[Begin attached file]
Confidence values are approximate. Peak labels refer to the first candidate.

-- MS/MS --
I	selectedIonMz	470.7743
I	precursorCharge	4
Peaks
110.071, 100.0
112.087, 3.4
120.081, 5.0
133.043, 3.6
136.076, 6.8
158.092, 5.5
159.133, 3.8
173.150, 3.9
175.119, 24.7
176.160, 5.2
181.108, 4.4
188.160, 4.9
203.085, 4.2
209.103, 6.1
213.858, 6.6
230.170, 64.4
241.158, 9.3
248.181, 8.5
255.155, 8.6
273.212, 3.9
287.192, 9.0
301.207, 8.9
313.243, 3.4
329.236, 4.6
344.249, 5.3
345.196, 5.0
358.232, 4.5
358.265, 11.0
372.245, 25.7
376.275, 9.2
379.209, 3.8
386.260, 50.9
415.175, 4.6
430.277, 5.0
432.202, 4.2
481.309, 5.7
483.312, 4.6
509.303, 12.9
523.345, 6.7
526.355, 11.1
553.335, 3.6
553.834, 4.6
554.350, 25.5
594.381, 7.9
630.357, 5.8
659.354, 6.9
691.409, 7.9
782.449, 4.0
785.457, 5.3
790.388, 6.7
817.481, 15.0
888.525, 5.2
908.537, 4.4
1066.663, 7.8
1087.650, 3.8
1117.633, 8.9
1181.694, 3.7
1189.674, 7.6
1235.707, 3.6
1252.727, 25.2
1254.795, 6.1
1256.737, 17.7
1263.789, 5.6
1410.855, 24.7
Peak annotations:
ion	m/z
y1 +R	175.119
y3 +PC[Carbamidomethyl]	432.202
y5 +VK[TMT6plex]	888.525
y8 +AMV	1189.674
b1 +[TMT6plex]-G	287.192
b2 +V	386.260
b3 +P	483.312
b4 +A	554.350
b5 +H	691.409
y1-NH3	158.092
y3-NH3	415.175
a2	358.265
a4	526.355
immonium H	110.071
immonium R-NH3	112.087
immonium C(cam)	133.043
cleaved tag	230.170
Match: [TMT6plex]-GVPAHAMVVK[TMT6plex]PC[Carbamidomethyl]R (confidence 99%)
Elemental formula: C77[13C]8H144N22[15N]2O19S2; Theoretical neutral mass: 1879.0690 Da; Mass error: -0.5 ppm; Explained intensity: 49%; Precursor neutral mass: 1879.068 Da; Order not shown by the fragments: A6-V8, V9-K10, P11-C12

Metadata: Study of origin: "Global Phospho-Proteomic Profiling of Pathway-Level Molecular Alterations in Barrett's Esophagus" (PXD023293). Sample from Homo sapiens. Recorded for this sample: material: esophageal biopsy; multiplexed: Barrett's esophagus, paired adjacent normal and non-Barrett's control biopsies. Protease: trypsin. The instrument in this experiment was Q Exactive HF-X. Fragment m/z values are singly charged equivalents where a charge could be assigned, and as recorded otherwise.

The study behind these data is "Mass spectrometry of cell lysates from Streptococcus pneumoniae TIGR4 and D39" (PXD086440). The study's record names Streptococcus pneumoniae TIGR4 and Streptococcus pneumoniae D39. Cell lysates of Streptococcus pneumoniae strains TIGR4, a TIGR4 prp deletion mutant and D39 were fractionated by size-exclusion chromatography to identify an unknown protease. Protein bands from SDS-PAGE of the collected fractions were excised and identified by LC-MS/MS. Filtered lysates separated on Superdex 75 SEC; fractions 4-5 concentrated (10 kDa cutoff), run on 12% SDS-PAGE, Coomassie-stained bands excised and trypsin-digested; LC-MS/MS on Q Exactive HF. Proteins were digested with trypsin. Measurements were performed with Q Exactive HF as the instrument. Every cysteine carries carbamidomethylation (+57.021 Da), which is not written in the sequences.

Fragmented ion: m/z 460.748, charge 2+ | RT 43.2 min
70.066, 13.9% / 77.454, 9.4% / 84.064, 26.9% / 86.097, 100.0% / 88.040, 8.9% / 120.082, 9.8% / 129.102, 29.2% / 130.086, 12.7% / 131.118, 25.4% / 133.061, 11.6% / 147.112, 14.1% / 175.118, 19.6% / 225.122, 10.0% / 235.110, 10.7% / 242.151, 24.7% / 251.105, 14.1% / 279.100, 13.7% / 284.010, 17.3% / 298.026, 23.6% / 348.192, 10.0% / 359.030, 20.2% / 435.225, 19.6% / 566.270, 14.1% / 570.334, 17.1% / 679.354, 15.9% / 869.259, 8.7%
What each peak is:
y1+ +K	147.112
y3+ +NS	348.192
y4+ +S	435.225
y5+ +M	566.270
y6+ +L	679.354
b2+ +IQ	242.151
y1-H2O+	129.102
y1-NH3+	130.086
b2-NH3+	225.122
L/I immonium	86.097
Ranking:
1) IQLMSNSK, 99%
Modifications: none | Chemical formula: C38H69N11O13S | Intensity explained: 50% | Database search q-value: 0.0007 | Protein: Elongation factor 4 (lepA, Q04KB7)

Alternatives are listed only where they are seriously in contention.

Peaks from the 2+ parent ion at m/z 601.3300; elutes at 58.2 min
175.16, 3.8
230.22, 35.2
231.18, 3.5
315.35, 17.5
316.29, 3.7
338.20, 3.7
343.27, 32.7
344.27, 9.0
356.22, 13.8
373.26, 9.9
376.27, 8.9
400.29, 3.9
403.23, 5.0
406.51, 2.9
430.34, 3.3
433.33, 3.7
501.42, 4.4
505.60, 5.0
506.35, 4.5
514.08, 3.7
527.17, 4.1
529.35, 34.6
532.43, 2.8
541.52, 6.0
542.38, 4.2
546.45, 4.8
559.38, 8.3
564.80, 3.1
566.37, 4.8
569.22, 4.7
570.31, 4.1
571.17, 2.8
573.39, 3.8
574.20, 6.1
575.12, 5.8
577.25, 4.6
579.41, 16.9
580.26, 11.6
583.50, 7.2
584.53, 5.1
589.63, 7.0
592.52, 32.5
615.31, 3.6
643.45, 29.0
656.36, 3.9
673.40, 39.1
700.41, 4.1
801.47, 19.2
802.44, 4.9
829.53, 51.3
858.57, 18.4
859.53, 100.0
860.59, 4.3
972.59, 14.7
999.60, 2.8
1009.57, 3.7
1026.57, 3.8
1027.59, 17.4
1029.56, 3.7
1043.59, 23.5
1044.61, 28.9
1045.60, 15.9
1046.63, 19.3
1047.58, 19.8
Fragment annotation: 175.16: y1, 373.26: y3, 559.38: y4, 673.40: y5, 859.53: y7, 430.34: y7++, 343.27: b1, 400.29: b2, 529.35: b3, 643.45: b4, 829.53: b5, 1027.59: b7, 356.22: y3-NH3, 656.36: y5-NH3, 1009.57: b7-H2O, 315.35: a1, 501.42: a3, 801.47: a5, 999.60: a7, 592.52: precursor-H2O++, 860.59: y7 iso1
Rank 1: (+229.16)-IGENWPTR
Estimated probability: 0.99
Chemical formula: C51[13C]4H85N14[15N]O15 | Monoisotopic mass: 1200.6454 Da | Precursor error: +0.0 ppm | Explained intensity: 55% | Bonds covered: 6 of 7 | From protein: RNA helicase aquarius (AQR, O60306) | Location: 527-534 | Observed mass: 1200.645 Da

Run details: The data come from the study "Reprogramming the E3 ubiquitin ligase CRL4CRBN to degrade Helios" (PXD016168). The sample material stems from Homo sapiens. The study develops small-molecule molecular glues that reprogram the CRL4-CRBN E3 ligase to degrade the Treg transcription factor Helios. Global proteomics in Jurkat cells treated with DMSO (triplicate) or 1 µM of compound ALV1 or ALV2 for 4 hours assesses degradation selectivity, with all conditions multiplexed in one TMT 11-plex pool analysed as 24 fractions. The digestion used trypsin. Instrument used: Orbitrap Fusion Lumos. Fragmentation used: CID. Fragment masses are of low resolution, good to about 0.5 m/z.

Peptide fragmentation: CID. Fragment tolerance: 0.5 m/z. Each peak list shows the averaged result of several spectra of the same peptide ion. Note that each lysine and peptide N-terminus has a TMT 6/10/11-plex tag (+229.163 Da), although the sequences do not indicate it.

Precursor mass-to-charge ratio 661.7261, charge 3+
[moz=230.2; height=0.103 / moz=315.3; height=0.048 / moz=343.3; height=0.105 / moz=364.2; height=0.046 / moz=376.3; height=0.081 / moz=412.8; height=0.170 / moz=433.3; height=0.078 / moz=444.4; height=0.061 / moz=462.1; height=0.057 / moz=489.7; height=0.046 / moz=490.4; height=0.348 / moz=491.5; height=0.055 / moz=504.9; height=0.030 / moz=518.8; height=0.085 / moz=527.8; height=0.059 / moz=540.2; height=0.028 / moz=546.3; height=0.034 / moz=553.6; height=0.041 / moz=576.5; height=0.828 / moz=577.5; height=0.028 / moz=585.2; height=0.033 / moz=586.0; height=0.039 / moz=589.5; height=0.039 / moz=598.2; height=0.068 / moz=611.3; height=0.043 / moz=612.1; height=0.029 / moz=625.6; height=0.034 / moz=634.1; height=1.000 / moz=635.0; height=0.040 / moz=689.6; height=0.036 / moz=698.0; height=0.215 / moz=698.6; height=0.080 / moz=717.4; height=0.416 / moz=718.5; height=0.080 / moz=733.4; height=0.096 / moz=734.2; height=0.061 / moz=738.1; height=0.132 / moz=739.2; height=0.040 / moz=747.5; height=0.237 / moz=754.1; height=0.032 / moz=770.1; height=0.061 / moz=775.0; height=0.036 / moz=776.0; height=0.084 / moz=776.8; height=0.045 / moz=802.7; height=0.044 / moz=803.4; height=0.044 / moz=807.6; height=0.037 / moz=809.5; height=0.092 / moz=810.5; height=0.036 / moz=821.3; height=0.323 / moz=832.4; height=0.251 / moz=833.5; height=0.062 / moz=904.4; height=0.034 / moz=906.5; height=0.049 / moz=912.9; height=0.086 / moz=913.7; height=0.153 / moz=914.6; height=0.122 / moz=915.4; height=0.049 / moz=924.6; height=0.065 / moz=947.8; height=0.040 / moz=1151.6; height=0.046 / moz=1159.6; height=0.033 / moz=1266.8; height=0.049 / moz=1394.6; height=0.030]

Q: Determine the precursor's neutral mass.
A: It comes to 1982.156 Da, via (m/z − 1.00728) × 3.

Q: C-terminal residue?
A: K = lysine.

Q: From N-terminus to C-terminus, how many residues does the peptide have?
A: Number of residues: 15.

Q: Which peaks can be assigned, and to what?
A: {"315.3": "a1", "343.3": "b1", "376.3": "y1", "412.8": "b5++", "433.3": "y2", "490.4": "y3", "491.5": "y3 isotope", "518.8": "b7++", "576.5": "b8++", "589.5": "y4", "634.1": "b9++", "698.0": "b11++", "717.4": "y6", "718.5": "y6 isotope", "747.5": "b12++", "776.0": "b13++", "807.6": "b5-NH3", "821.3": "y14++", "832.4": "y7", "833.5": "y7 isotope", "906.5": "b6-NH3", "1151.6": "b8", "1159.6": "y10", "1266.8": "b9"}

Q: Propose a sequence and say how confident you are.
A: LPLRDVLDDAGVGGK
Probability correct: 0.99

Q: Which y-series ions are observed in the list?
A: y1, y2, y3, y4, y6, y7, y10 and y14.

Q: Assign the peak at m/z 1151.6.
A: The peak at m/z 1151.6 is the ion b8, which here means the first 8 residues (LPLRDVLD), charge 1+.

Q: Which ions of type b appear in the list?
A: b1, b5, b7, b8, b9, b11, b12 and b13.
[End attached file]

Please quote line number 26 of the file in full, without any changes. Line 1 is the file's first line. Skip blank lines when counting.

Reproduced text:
287.192, 9.0